Research - BBFCA LOOK INTO WHAT JUSTIFIES RATINGS GIVEN BY THE BBFC
The ReasonThe BBFC or British Board for Film Censors is an independent, not-for-profit , self-financing media regulator set up to protect the public, especially children, from and media content that might raise harm risks. They also try to empower the public, especially parents, to make informed viewing choices.When deciding on the certificate, they focus on the overarching factors, primarily content (such as sex, language or violence and the way in which they are presented), but also things such as the tone and impact, examples of discrimination, drugs, horror, imitable behaviour, sex/nudity, language, violence ect. Depending on the levels of these, and the likelihood of it reaching children add to the reasons for the certificate given.
Universal (U)This rating means that the content is suitable for all ages, namely those of four years and over. The content is likely to be set within a positive moral framework, with reassuring counterbalances to any violence, threat or horror. There would be no discriminatory language or behaviour unless it is clearly disapproved of. No references to illegal drugs or misuse unless for educational purposes or to give a clear anti-drug message suitable for children. Scary horror sequences should be mild, brief and unlikely to cause anxiety to young children, the outcome which should be reassuring. There would be no potentially dangerous behaviour which children are likely to copy, and no emphasis on realistic, easily accessible weapons. Any bad language should be infrequent and very mild. Any nudity would be natural and non-sexualised, and any sexual behaviour would be mild i.e. kissing, with only references such as ‘making love’. The themes may be problematic, but their treatment must be suitable for young children, and any violence must be mild i.e. an occasional mild threat or menace.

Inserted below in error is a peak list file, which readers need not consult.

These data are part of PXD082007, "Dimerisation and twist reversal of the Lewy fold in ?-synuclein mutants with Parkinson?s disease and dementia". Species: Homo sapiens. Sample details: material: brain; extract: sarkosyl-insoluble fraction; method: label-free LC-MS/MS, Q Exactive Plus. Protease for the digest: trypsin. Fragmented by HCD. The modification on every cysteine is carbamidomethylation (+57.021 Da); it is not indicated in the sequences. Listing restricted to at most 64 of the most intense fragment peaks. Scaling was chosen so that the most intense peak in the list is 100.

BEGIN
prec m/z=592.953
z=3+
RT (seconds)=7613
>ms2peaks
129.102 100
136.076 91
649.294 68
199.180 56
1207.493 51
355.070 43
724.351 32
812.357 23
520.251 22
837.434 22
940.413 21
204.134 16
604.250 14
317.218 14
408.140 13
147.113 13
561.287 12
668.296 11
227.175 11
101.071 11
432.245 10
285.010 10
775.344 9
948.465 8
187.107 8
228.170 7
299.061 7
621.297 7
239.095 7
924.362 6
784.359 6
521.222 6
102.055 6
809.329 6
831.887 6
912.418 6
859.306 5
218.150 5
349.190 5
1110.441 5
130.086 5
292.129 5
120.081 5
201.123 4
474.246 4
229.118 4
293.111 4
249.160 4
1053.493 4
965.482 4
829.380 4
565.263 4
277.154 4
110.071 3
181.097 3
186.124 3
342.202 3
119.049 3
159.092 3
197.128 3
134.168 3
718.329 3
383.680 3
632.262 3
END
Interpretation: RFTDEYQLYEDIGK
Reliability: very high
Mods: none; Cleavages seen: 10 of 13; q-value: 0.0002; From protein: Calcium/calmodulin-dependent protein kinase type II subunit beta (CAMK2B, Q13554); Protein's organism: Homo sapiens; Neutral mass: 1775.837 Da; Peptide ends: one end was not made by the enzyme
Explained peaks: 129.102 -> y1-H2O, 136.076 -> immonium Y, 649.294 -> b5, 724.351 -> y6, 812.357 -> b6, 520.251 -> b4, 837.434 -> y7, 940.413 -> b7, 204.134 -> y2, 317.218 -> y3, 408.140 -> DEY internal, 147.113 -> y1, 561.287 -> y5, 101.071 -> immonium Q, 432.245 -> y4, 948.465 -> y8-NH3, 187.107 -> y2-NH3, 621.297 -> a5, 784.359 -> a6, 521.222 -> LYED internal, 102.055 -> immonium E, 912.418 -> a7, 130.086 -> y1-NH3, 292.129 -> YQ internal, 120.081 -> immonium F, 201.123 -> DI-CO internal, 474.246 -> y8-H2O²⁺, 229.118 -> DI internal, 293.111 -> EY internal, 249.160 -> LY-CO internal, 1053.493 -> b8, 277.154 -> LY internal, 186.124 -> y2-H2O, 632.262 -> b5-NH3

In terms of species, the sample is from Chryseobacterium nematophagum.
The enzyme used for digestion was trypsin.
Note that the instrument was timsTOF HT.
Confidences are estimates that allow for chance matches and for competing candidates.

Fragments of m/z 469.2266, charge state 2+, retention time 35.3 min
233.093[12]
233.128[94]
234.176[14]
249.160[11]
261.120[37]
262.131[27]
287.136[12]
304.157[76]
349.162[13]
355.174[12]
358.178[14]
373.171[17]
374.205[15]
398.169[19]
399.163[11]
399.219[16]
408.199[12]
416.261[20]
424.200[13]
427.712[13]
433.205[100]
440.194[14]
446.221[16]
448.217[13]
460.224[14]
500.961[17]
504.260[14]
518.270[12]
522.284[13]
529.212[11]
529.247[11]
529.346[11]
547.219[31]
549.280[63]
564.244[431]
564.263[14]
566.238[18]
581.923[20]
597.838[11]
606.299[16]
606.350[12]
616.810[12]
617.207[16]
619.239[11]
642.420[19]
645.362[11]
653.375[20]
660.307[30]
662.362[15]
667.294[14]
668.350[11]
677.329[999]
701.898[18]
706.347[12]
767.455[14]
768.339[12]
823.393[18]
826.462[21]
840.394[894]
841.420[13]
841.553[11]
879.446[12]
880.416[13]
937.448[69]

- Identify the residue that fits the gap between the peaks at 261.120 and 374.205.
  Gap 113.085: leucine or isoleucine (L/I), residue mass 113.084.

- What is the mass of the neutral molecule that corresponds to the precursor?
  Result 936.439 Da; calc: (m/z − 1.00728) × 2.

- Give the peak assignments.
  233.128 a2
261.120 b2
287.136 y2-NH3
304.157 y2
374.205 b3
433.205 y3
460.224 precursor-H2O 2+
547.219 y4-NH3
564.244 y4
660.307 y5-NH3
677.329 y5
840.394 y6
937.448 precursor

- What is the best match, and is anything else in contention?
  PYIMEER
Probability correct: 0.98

Parental Guidance (PG)PG films can be watched unaccompanied by children of any age, however they should not be likely to disturb a child of eight or over. Discriminatory language or behaviour isn’t acceptable unless clearly disapproved of or in a historical or educational purpose. Any reference to illegal drugs or misuse would be innocuous or carry an anti-drug message. Frightening sequences would be non-intense and not sustained, sometimes with a fantasy element. There would be no potentially dangerous behaviour which young children are likely o copy, and no glamorisation of realistic, easily accessible weapons. Any uses of bad language would be mild. Any nudity would be natural, with no sexual content and sexual activity may be implied, i.e. mild sex references and innuendo, but these must be discreet and infrequent. If more serious issues are involved, i.e. domestic violence, nothing about it should be condoned . Can include mild violence (without detail) but this must be justified.